Director's Corner

Moving towards one linear collider project

| 16 February 2012

The International Linear Collider, based on superconducting radiofrequency technology. Image: ILC / form one visual communication

The International Linear Collider (ILC) is based on superconducting radiofrequency technology, while the Compact Linear Collider (CLIC) uses a two-beam acceleration concept. The ILC technique is more mature and the design more advanced: we are now putting together a detailed Technical Design Report that could serve as the basis of construction project. The CERN-based CLIC study still must demonstrate feasibility of the concept, and then the team will need to do systems demonstrations and develop a detailed machine design. So the timescale for CLIC is considerably longer. However, the CLIC energy reach is greater and that may be an important consideration. Meanwhile, the whole particle physics community awaits CERN’s Large Hadron Collider physics results, which we anticipate will justify a future linear collider, as well as guide the required parameters such as energy reach.

For several years, we have had a set of joint ILC/CLIC technical working groups that have served to exchange information, avoid duplication of effort and provide help to each other. In summer of 2010, we decided at a joint Global Design Effort (GDE) Executive Committee and CLIC Steering Committee meeting that it would be valuable to form an additional joint group to look at more general or strategic issues. Such issues could include agreed-upon points of comparison for the two approaches, determine what information is needed for making comparisons, and align dates and deliverables with expected decision points.

The Compact Linear Collider, using a two-beam acceleration scheme

After some discussion inside the International Linear Collider Steering Committee (ILCSC) about the role and mandate for this “general issues” group, the concept was endorsed with the proviso that this particular working group report directly to ILCSC and to the CLIC Collaboration Board, their equivalent oversight committee. This General Issues Working Group released its first interim report a year ago and last month they released its second interim report. The ILC/CLIC General Issues Working Group membership is: Eckhard Elsen (DESY), Mike Harrison (BNL, co-chair), Philippe Lebrun (CERN, co-chair), Ken Peach (Oxford), Daniel Schulte (CERN) and Kaoru Yokoya (KEK).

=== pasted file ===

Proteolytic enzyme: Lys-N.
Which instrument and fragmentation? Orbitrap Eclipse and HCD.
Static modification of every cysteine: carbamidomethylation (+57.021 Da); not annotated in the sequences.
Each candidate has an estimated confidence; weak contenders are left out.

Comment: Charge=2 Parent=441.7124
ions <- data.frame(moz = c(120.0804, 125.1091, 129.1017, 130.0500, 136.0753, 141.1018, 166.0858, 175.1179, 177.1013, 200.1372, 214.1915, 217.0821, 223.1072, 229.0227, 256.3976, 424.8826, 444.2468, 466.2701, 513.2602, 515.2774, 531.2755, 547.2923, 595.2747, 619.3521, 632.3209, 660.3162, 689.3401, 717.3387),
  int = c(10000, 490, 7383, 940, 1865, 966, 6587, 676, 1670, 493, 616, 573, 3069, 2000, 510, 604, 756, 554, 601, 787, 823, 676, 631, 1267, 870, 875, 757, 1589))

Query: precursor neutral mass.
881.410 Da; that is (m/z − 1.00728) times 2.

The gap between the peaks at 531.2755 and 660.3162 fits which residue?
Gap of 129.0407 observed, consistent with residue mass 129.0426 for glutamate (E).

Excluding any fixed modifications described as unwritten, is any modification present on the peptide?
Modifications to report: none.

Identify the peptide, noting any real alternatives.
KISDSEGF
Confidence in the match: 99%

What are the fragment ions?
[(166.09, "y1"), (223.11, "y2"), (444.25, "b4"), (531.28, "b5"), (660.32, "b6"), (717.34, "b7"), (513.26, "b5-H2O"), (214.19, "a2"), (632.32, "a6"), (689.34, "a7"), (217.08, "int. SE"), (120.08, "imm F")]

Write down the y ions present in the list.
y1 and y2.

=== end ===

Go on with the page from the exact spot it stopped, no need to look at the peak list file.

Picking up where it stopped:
The General Issues Working Group has met approximately monthly, and their first interim report concentrated on two elements of the charge:

  • Identify synergies to enable the design concepts of ILC and CLIC to be prepared efficiently;
  • Discuss plans for the ILC and CLIC efforts in order to identify common issues regarding siting, technical issues and project planning.

This first interim report contains a series of conclusions and recommendations.

Their first important conclusion came after reviewing the progress and plans of each joint working group. They concluded generally that “the common working groups have demonstrated their efficiency in tackling the technical challenges of a linear collider jointly.” We have built on this observation over the past year. For example, the joint ILC/CLIC detector group has contributed significantly to the recently released CLIC Physics and Detector Conceptual Design Report. Similarly, the joint ILC/CLIC Conventional Facilities Working Group is playing an important role towards that part of the ILC Technical Design Report (TDR).

Philippe Lebrun (CLIC, CERN) co-chair of the General Issues Working Group

Another important conclusion of the General Issues Working Group was that they “did not find the potential for cost savings in a phased approach to a linear collider compelling enough at this time to warrant any significant effort to investigate further.” This practical conclusion significantly reduces the number of options that we need to investigate.

Mike Harrison (ILC, BNL), co-chair of the General Issues Working Group